March 5, 2021
Let’s take another look at this painting, with a heroine who is looking for a balance of light and dark, soft and bright…
Here color palette is more like this:
you’ll notice that this heroine has chosen quite a few of the same garments as our heroine from a couple of weeks ago; I’m interested to see if this will work!
The pants that she’s chosen as the base of her March (ish) wardrobe are a mix of darker and lighter:
From here, our heroine is going to choose 5 small, 4-piece clusters, and these 20 garments (plus 1 Wild Card choice) will make up her Garde-Robe du Mois for the next 30 days, more or less!
This will look familiar; with a great scarf or jewelry (or on some days, just plain and simple!) these 4 pieces are workhorses:
Our new heroine really wants darker green pants to wear with her green sweater and tee…
This wee cluster is good for at least 4 different outfits…
Today’s heroine knows that she may want to wear her sweat clothes with a bright accent, or with a soft tee shirt that doesn’t show unless she peels off her sweatshirt!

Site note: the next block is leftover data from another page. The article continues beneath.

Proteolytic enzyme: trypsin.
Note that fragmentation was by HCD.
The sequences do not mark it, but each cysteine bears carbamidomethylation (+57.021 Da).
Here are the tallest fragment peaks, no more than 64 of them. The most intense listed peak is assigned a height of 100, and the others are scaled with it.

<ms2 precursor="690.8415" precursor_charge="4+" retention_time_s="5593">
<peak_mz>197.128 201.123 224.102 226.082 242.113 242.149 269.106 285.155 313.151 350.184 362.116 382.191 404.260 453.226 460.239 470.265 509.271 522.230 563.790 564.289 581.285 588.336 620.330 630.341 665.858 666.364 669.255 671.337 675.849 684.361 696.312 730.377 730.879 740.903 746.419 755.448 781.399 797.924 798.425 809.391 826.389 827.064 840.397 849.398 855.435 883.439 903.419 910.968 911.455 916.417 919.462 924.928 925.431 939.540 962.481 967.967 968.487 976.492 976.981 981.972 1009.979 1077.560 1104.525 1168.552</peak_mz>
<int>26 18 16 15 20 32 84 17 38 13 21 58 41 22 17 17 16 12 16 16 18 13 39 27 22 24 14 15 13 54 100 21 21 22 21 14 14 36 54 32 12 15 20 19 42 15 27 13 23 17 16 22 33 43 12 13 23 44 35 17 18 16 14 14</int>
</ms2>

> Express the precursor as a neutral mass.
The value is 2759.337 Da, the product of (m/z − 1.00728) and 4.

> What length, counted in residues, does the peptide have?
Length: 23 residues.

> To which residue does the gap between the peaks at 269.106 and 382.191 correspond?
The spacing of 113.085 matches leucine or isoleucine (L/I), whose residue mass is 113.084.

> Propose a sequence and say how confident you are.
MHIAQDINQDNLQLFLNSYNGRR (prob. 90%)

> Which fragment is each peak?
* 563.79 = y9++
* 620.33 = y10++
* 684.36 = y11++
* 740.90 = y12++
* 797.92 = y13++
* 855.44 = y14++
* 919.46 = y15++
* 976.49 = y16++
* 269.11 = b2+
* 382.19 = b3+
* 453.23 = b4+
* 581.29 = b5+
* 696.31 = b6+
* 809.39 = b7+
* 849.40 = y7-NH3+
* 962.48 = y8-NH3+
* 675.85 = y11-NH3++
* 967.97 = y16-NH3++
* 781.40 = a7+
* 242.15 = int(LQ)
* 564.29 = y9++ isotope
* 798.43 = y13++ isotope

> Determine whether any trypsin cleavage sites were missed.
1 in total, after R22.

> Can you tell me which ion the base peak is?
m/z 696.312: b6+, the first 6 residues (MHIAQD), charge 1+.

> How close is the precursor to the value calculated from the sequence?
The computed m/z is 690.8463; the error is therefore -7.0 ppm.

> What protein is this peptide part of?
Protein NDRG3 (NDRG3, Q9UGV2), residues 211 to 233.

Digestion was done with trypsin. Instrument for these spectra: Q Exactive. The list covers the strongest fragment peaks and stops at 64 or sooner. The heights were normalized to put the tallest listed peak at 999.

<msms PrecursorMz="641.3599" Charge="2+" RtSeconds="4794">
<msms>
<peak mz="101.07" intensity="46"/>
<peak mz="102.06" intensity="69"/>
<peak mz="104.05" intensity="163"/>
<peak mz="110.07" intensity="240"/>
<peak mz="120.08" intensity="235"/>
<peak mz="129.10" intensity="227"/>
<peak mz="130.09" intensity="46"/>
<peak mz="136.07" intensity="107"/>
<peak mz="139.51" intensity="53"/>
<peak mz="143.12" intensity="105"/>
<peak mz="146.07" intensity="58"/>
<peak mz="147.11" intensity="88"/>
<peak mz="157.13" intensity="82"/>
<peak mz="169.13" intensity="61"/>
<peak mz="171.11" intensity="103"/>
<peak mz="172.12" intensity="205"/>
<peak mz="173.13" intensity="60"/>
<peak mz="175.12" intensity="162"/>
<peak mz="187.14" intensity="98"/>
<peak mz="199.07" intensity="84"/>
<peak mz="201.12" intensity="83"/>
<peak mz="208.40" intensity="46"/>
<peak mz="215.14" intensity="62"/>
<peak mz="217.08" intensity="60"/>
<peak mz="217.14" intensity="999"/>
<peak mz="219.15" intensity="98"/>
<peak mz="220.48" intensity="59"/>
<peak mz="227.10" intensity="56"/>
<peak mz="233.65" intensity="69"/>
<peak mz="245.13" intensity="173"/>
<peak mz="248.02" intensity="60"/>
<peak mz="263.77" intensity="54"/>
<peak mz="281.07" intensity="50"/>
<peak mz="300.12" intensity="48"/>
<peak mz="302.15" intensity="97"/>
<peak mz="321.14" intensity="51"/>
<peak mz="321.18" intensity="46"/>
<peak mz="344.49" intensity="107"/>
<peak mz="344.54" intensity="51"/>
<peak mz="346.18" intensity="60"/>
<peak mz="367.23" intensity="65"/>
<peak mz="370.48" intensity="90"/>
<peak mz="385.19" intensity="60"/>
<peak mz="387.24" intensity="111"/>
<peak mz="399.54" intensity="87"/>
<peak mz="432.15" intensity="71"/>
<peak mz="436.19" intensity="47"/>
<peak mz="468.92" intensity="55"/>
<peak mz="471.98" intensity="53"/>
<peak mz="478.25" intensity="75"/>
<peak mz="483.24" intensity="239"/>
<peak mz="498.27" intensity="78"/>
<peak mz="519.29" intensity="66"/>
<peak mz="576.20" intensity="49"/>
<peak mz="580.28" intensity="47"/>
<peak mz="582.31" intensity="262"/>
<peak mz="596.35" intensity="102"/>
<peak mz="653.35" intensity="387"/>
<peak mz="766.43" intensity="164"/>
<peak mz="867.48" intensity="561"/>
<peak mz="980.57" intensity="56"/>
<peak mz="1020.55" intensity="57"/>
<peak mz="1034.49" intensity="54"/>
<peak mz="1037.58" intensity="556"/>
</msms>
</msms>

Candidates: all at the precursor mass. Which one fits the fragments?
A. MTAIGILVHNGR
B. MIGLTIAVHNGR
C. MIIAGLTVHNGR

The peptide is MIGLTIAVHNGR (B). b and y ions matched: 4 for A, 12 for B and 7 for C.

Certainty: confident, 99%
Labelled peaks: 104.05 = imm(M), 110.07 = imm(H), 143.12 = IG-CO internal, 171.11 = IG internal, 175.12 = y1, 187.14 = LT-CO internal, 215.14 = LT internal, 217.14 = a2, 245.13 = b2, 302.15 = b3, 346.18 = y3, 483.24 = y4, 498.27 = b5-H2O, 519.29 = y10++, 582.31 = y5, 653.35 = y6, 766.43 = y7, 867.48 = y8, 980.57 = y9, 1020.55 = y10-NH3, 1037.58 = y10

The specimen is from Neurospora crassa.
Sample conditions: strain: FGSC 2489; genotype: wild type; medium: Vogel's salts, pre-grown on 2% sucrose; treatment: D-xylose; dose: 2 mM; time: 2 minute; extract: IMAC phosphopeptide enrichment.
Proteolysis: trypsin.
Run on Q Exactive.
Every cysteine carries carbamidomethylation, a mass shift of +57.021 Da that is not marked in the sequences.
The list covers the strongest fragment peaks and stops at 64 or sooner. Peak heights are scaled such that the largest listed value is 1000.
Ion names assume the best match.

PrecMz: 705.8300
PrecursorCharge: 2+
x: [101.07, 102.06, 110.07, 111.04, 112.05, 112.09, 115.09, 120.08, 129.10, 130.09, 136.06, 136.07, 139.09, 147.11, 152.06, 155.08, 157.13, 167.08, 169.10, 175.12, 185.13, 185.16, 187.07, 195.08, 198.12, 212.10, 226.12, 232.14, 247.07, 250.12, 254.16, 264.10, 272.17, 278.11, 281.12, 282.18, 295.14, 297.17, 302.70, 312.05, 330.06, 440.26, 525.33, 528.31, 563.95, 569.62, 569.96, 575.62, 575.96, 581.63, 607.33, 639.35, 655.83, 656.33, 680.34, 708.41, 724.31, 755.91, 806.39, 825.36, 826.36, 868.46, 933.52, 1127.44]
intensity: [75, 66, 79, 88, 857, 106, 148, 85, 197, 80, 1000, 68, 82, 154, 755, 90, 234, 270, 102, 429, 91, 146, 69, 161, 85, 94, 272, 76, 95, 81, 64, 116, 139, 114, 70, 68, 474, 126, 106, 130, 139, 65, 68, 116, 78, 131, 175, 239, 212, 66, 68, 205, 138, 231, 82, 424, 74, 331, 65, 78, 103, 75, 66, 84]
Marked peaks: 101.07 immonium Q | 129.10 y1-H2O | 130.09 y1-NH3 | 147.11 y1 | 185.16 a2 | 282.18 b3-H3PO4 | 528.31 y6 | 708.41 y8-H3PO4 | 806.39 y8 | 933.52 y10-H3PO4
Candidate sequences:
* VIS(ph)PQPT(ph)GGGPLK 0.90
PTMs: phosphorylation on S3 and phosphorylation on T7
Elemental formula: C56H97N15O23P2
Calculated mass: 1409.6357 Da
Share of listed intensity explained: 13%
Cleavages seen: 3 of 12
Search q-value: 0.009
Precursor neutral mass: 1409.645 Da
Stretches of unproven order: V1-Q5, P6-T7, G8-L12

She feels that her red is well-balanced with brown pants; another day, she might wear her floral shirt with her red sweater and a lighter pant. She has options!
With 3 red garments, an 2 darker pairs of pants, this wardrobe looks very different from that of her friend who included blue jeans when she planned her Garde-Robe du Mois:
As her friend did, she’s going to see what kinds of outfit possibilities she has:
I confess that I’m really eager to hear what everyone has to say about this amended version of the original wardrobe!
p.s. Six years ago, we started with a Tom Thomson painting, and some brown, red and deep violet…
This is much more balanced. I liked it before, except the red, but now I really like it. With the small amount of red to cheer up a cold rainy day.
Yes, I agree this definitely looks more balanced with the addition of the deep coffee colour. I took another look at the painting. The dark brown may be small within the painting, but if definitely adds depth to the overall effect. Funny how I didn’t appreciate that at first sight.
I didn’t notice the dark brown in the painting… had to go back and look. But you are absolutely right! It adds a lot of depth and almost “grounds” the picture (so the flowers aren’t floating away).